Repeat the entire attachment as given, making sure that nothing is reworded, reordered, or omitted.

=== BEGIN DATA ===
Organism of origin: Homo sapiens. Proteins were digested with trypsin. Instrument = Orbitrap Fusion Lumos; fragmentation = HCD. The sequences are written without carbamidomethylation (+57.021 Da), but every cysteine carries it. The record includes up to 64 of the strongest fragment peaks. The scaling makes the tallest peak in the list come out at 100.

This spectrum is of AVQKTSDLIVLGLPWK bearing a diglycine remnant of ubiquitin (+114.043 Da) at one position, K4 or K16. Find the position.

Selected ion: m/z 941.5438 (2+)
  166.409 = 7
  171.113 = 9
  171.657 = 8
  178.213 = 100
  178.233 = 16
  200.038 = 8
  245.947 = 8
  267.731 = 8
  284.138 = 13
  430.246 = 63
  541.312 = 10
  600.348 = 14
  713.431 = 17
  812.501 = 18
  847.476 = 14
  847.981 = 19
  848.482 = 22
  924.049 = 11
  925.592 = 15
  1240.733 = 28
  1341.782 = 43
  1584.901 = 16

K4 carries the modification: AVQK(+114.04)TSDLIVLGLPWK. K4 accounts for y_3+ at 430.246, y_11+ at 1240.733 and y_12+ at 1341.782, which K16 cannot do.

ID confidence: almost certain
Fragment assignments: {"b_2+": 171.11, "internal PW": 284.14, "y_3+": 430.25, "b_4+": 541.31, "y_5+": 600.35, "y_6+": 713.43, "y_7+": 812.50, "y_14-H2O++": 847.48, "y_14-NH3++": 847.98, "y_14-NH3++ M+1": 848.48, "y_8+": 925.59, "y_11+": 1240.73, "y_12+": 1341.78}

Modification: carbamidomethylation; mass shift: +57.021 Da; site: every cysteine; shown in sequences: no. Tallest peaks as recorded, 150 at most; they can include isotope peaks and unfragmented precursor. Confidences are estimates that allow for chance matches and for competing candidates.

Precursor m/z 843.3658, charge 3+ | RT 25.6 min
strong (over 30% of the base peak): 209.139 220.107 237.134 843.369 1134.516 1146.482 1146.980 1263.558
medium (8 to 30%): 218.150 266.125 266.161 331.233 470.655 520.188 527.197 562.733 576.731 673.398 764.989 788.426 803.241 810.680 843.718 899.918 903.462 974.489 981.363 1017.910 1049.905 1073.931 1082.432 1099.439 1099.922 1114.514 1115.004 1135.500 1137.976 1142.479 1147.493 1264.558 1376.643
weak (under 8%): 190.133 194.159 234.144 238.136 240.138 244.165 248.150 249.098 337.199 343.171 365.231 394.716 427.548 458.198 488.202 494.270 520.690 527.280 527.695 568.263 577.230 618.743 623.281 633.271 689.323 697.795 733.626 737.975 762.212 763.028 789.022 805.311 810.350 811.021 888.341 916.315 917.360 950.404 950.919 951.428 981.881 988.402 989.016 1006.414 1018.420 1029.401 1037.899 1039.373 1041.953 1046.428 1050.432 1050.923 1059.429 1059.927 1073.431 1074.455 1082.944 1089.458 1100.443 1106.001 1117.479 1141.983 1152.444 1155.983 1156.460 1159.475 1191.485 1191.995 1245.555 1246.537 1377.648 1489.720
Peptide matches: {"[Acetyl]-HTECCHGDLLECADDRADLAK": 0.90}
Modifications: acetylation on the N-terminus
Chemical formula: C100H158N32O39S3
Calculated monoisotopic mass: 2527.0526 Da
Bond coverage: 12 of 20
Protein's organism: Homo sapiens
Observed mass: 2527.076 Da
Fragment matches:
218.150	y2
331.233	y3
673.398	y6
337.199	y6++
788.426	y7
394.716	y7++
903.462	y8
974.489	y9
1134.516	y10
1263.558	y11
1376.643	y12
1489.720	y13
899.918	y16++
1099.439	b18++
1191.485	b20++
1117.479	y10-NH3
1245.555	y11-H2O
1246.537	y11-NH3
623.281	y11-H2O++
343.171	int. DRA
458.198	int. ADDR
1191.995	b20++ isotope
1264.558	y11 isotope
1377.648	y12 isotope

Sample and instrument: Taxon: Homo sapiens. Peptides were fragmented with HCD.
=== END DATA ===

Organism of origin: Homo sapiens. Proteins were digested with trypsin. Instrument = Orbitrap Fusion Lumos; fragmentation = HCD. The sequences are written without carbamidomethylation (+57.021 Da), but every cysteine carries it. The record includes up to 64 of the strongest fragment peaks. The scaling makes the tallest peak in the list come out at 100.

This spectrum is of AVQKTSDLIVLGLPWK bearing a diglycine remnant of ubiquitin (+114.043 Da) at one position, K4 or K16. Find the position.

Selected ion: m/z 941.5438 (2+)
  166.409 = 7
  171.113 = 9
  171.657 = 8
  178.213 = 100
  178.233 = 16
  200.038 = 8
  245.947 = 8
  267.731 = 8
  284.138 = 13
  430.246 = 63
  541.312 = 10
  600.348 = 14
  713.431 = 17
  812.501 = 18
  847.476 = 14
  847.981 = 19
  848.482 = 22
  924.049 = 11
  925.592 = 15
  1240.733 = 28
  1341.782 = 43
  1584.901 = 16

K4 carries the modification: AVQK(+114.04)TSDLIVLGLPWK. K4 accounts for y_3+ at 430.246, y_11+ at 1240.733 and y_12+ at 1341.782, which K16 cannot do.

ID confidence: almost certain
Fragment assignments: {"b_2+": 171.11, "internal PW": 284.14, "y_3+": 430.25, "b_4+": 541.31, "y_5+": 600.35, "y_6+": 713.43, "y_7+": 812.50, "y_14-H2O++": 847.48, "y_14-NH3++": 847.98, "y_14-NH3++ M+1": 848.48, "y_8+": 925.59, "y_11+": 1240.73, "y_12+": 1341.78}

Modification: carbamidomethylation; mass shift: +57.021 Da; site: every cysteine; shown in sequences: no. Tallest peaks as recorded, 150 at most; they can include isotope peaks and unfragmented precursor. Confidences are estimates that allow for chance matches and for competing candidates.

Precursor m/z 843.3658, charge 3+ | RT 25.6 min
strong (over 30% of the base peak): 209.139 220.107 237.134 843.369 1134.516 1146.482 1146.980 1263.558
medium (8 to 30%): 218.150 266.125 266.161 331.233 470.655 520.188 527.197 562.733 576.731 673.398 764.989 788.426 803.241 810.680 843.718 899.918 903.462 974.489 981.363 1017.910 1049.905 1073.931 1082.432 1099.439 1099.922 1114.514 1115.004 1135.500 1137.976 1142.479 1147.493 1264.558 1376.643
weak (under 8%): 190.133 194.159 234.144 238.136 240.138 244.165 248.150 249.098 337.199 343.171 365.231 394.716 427.548 458.198 488.202 494.270 520.690 527.280 527.695 568.263 577.230 618.743 623.281 633.271 689.323 697.795 733.626 737.975 762.212 763.028 789.022 805.311 810.350 811.021 888.341 916.315 917.360 950.404 950.919 951.428 981.881 988.402 989.016 1006.414 1018.420 1029.401 1037.899 1039.373 1041.953 1046.428 1050.432 1050.923 1059.429 1059.927 1073.431 1074.455 1082.944 1089.458 1100.443 1106.001 1117.479 1141.983 1152.444 1155.983 1156.460 1159.475 1191.485 1191.995 1245.555 1246.537 1377.648 1489.720
Peptide matches: {"[Acetyl]-HTECCHGDLLECADDRADLAK": 0.90}
Modifications: acetylation on the N-terminus
Chemical formula: C100H158N32O39S3
Calculated monoisotopic mass: 2527.0526 Da
Bond coverage: 12 of 20
Protein's organism: Homo sapiens
Observed mass: 2527.076 Da
Fragment matches:
218.150	y2
331.233	y3
673.398	y6
337.199	y6++
788.426	y7
394.716	y7++
903.462	y8
974.489	y9
1134.516	y10
1263.558	y11
1376.643	y12
1489.720	y13
899.918	y16++
1099.439	b18++
1191.485	b20++
1117.479	y10-NH3
1245.555	y11-H2O
1246.537	y11-NH3
623.281	y11-H2O++
343.171	int. DRA
458.198	int. ADDR
1191.995	b20++ isotope
1264.558	y11 isotope
1377.648	y12 isotope

Sample and instrument: Taxon: Homo sapiens. Peptides were fragmented with HCD.